Mark Mann’s artwork touches on the interrelations of nostalgia, Americana, history, culture, memory and identity. This is achieved through the physical manipulation and contextual isolation of found imagery. The resulting paintings and sculptures become ruminations on the recent clashes over our shared American legacy.
For the last several years, Mann has worked on his painting series O Uncolored People. These center on closely cropped and blurry images of vacationers lounging around pools. Sunburnt, and unaware, the figures are white, middle class relics of a bygone era. They are culled from vintage promotional postcards depicting the heyday of American holiday resorts and tourist attractions, from the mid-1950s to the 70s. They reflect a time when Americans were most comfortable visiting domestic resorts and attractions. However, the trend faded into the past long ago.
Mann’s sunbathers represent a fantasy past, a false narrative of a uniform American cultural and economic class. Less iconic by modern standards, to us they appear lamentable. Their damage from over-exposure is self-inflicted, caused by their own habitual over-indulgence in leisure. There is also a blandness to these figures, a flat conformity. The title of the exhibition and painting series is Mark Mann’s homage to another artist who also documented the more mundane aspects of American culture: Ed Ruscha. Ruscha’s artist book Colored People (1972) was a humorous strike against the prejudices at the heart of the difficult times during the country’s culture wars. Instead of portraits of people of color, it offered photographs of cacti on plain white backgrounds. Mann also references Ruscha’s book is his own series of white plaster Cactus sculptures. Cacti are known to be among the hardiest plants on Earth. However, the sculptures are blank, and fragile if dropped. They are unable to handle change, and surprise. The cacti are housed in reclaimed tin cans, originally used to store imported food products: Italian tomatoes, Columbian coffee, Chinese tea. This could be a subtle reminder by the artist that America is built on the strength of its imports (immigrants).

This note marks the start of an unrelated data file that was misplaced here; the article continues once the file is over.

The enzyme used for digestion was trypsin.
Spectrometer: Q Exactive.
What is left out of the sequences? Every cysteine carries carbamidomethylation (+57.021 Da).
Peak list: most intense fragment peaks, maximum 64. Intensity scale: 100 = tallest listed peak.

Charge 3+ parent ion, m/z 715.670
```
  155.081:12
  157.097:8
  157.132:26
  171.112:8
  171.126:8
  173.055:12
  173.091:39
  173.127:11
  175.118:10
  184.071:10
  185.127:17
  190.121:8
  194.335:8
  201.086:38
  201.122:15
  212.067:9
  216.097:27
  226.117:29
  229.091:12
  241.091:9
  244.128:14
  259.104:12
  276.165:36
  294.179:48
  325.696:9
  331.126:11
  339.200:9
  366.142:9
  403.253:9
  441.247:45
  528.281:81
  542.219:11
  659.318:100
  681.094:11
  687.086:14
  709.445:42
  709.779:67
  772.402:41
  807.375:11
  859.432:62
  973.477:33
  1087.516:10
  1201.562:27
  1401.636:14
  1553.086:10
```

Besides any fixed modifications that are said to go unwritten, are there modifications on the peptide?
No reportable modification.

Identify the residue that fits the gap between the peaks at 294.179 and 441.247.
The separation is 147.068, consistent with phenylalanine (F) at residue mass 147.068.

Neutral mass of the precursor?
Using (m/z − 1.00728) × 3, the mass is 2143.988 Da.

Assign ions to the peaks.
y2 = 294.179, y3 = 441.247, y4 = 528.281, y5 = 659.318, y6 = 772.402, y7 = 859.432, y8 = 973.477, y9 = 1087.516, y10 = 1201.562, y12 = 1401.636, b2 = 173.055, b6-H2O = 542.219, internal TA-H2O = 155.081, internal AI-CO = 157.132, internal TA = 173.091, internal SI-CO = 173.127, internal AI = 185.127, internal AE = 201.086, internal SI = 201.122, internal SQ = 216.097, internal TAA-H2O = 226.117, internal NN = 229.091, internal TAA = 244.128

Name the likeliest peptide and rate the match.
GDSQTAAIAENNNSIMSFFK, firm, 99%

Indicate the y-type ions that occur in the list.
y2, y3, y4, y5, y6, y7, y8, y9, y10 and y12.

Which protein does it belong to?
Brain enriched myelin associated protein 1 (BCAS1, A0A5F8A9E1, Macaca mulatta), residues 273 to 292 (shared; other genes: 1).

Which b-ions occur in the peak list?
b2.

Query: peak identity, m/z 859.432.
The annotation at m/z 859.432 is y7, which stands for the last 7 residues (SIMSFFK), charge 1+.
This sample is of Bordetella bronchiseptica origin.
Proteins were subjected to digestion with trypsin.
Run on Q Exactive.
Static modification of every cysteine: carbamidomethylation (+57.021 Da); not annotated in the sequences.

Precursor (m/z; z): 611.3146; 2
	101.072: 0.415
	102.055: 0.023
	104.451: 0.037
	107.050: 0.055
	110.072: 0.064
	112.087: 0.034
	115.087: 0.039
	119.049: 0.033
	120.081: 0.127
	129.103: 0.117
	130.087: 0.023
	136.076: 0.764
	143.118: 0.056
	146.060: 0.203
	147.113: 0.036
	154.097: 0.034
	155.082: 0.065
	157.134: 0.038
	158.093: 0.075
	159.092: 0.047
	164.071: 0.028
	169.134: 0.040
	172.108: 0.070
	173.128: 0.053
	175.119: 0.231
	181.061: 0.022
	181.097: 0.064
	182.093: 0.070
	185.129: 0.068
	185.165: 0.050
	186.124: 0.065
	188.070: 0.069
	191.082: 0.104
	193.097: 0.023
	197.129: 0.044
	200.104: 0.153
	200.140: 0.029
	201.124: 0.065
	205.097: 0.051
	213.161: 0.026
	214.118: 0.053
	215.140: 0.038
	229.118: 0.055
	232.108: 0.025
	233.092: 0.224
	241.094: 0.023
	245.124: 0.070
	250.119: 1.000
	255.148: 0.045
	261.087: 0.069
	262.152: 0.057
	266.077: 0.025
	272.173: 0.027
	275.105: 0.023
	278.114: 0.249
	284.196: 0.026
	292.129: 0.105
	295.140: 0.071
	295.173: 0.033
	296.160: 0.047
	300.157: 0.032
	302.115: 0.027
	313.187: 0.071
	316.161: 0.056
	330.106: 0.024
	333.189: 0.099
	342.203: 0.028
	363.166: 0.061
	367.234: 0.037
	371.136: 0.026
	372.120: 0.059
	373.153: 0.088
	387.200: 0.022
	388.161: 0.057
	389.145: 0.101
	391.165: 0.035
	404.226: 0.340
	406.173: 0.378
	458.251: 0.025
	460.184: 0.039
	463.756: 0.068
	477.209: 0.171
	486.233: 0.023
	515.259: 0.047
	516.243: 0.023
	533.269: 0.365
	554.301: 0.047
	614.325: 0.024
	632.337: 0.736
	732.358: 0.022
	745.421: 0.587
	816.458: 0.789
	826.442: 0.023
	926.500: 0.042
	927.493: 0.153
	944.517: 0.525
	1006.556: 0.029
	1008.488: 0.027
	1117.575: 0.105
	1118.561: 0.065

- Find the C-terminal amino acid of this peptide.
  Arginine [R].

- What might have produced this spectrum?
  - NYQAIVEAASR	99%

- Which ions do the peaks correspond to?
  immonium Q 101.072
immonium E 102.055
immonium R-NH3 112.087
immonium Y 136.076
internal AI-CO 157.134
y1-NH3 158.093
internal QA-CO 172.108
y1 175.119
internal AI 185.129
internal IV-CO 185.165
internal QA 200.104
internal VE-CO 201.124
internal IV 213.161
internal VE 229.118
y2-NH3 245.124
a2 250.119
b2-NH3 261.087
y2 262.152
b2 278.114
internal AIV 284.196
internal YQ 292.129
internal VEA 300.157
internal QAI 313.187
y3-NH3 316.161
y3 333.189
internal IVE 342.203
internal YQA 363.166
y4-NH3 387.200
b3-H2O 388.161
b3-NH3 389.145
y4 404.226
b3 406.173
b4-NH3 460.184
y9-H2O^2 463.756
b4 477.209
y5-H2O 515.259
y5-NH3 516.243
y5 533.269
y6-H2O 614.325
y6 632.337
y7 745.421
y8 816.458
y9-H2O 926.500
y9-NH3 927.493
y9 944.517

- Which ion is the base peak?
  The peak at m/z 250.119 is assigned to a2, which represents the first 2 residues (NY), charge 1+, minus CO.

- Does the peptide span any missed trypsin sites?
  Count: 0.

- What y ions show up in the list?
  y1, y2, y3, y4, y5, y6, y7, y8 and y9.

The sculptural subterfuge also brings to mind the era of Spaghetti Westerns, which heralded a shift in the genre of the classic American Western film. Often shot on location in Italy or Spain, with international directors and actors (and some Americans) the films were often derided in America as a foreign, “revisionist” degradation of the beloved art form. In these films, the previously rigid moral and racial authority becomes blurred. The old “villains” can become heroes, and vice-versa.
Mark Mann’s final series, a group of sculptures based on military field stretchers, brings us full-circle to the damaged sunbather paintings. The original fabric has been replaced with the interlaced nylon straps originally used in beach chairs and pool loungers. Presented here is Pearl Heart, named for a female bandit from the Old West. Less well-known than her male counterparts, bandits such as Pearl Heart are often left out of the myth of the American West that is told and retold through lore, movies and tv. The legends of the Old West are central in the American psyche, and in the ongoing struggle to reconcile past myths of America’s greatness with the reality.